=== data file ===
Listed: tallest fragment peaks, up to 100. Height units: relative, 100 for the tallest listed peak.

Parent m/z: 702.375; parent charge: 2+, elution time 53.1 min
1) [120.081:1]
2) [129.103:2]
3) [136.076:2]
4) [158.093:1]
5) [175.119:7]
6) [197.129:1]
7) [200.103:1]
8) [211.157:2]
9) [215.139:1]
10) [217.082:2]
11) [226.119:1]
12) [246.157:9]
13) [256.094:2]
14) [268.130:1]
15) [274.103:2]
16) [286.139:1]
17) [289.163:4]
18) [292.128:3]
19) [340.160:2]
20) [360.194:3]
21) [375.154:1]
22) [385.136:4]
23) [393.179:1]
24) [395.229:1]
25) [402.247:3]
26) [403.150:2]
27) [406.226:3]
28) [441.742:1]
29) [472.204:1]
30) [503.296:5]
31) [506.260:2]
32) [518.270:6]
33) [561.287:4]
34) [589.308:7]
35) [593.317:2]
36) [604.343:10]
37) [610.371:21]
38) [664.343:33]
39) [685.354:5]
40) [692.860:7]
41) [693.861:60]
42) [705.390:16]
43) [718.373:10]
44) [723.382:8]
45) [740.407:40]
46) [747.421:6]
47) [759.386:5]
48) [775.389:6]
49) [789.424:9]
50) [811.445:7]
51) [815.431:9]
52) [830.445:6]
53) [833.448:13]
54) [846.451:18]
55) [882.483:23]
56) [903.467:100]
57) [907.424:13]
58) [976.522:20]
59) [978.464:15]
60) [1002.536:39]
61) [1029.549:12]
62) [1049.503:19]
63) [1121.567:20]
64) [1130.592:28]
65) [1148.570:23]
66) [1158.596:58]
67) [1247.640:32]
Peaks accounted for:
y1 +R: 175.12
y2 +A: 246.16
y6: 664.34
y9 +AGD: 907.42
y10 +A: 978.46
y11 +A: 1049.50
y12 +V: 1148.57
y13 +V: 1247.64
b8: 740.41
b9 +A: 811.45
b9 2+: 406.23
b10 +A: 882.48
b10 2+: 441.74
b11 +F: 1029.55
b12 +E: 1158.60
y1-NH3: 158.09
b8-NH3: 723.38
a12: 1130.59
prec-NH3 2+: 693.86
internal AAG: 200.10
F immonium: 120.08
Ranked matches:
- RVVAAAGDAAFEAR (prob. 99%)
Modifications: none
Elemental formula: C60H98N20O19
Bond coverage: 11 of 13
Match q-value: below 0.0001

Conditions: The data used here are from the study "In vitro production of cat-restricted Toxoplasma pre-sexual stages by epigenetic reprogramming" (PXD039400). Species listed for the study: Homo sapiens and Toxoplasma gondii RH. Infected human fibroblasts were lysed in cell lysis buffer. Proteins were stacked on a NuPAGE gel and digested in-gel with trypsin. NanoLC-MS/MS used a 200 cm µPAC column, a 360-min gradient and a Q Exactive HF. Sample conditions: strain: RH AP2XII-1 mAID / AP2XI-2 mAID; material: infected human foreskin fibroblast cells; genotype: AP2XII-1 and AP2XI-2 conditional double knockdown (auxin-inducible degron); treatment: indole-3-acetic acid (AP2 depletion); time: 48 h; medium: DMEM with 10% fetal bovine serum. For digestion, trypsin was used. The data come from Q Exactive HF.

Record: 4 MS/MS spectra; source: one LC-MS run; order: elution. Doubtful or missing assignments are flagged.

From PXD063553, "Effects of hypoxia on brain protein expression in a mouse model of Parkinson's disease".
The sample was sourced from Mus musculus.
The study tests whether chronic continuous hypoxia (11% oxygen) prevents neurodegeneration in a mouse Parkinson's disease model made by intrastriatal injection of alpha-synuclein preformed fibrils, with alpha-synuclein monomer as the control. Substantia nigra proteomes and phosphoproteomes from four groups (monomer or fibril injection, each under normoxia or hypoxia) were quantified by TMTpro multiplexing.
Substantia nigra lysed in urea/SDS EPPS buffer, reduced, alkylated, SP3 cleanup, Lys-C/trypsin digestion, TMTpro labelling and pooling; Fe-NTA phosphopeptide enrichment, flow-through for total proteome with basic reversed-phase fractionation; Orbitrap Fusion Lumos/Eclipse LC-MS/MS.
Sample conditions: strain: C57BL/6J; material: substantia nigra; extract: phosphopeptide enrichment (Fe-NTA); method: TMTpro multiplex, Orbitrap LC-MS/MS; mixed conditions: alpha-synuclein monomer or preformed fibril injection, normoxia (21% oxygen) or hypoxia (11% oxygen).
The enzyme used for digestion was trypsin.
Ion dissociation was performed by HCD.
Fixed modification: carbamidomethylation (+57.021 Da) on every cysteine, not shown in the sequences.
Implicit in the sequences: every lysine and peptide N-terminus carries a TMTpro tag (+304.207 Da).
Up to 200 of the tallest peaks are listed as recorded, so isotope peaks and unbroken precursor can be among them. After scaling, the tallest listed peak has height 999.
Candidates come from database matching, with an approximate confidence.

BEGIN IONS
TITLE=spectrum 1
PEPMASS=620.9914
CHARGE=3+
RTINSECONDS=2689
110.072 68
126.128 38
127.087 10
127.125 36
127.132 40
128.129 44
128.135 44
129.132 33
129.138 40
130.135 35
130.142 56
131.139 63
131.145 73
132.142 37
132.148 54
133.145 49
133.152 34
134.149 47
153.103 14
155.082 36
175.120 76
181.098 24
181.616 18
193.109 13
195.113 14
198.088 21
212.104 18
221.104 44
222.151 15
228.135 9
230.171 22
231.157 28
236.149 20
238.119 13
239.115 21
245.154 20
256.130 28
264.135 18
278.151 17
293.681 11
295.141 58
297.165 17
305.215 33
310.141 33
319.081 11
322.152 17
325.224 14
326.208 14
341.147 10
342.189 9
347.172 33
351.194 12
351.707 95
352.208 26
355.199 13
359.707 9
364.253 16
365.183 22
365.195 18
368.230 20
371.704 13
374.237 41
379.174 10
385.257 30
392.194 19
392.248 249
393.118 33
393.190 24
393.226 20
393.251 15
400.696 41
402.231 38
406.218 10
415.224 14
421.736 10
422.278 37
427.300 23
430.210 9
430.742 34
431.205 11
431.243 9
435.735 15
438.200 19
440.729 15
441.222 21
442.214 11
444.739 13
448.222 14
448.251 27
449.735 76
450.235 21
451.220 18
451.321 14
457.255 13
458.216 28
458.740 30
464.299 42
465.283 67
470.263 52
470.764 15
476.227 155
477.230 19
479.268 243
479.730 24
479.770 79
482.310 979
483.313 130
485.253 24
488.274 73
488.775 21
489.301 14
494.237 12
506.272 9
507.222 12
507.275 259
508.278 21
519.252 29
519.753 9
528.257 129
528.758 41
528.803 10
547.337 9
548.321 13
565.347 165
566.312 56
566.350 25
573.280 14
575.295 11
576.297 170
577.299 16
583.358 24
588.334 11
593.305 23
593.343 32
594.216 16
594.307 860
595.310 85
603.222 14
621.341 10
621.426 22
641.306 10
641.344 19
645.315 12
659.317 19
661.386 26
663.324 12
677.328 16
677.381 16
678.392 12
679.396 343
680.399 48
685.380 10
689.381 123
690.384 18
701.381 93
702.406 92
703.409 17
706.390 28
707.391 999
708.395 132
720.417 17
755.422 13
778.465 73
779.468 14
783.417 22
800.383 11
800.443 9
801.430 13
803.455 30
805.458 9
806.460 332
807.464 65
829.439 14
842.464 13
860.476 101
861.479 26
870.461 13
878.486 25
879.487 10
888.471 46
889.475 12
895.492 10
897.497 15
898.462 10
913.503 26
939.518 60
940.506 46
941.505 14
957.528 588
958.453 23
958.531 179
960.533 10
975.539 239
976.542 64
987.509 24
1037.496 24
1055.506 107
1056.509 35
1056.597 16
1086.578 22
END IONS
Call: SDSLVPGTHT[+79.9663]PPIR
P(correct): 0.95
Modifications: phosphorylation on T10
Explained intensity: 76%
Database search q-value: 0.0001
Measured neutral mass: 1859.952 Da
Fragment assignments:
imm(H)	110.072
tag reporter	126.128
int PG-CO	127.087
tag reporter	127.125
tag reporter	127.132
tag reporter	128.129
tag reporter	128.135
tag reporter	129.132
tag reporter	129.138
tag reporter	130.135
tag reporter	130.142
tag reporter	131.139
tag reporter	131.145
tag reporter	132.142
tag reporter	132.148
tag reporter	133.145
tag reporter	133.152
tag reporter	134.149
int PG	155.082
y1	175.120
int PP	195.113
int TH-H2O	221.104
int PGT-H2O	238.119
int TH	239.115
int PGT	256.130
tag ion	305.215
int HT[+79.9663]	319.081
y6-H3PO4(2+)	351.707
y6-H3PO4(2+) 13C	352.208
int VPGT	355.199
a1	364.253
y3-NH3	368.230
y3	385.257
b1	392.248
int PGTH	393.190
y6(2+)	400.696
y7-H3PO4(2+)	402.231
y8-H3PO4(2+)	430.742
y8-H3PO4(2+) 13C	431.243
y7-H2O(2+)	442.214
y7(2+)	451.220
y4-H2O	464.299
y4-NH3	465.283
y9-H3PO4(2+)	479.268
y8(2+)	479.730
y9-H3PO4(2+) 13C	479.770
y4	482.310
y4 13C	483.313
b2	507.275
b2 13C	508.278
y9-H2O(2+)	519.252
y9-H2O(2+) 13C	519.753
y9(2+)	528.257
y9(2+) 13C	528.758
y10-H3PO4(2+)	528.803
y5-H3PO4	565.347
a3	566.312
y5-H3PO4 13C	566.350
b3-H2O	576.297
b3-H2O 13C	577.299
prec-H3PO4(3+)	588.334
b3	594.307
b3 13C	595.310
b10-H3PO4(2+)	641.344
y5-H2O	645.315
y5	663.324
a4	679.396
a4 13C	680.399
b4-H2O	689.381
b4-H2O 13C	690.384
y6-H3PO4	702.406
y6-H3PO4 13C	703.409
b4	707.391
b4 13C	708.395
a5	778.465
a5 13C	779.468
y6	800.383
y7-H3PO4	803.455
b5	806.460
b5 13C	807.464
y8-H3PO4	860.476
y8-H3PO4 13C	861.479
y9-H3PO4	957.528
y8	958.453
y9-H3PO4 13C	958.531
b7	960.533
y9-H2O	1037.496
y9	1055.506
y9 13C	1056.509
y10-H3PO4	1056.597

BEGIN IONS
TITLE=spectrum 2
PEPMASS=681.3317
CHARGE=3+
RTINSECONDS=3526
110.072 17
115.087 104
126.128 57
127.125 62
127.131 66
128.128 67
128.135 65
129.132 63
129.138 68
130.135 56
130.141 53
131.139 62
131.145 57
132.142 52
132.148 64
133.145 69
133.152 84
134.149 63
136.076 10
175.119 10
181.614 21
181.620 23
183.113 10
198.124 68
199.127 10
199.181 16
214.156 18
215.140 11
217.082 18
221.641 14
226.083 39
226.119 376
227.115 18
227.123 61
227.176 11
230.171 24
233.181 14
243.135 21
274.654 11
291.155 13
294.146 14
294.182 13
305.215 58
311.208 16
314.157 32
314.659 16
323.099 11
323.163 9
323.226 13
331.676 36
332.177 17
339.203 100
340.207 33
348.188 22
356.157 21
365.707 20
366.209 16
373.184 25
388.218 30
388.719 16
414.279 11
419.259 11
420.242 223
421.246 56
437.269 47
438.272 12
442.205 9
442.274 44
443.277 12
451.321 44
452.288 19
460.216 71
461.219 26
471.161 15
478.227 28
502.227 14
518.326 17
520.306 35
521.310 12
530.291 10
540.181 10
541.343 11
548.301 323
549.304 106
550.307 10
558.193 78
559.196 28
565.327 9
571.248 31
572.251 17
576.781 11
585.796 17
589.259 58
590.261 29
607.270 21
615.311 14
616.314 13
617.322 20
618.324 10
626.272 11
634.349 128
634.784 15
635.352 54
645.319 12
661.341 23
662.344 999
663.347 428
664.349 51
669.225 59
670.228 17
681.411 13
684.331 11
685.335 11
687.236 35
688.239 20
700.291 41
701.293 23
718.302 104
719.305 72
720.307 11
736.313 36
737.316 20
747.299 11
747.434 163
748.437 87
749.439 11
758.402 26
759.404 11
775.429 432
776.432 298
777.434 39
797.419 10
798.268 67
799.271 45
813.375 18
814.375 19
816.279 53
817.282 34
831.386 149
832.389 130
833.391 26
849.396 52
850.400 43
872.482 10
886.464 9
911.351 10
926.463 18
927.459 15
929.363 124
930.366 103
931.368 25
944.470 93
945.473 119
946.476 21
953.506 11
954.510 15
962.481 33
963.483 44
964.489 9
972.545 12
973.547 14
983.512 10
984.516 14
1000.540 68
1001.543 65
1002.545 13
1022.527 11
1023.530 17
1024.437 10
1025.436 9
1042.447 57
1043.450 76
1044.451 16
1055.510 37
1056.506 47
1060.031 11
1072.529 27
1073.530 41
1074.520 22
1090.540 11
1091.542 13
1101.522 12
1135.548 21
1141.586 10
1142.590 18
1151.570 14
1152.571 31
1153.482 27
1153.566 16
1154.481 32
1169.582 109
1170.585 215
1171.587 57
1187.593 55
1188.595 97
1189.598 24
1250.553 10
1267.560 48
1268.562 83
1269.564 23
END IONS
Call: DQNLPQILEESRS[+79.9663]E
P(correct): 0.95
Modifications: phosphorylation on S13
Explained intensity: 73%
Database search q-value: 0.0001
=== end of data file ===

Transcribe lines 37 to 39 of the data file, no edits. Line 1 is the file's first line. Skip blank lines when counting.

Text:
35) [593.317:2]
36) [604.343:10]
37) [610.371:21]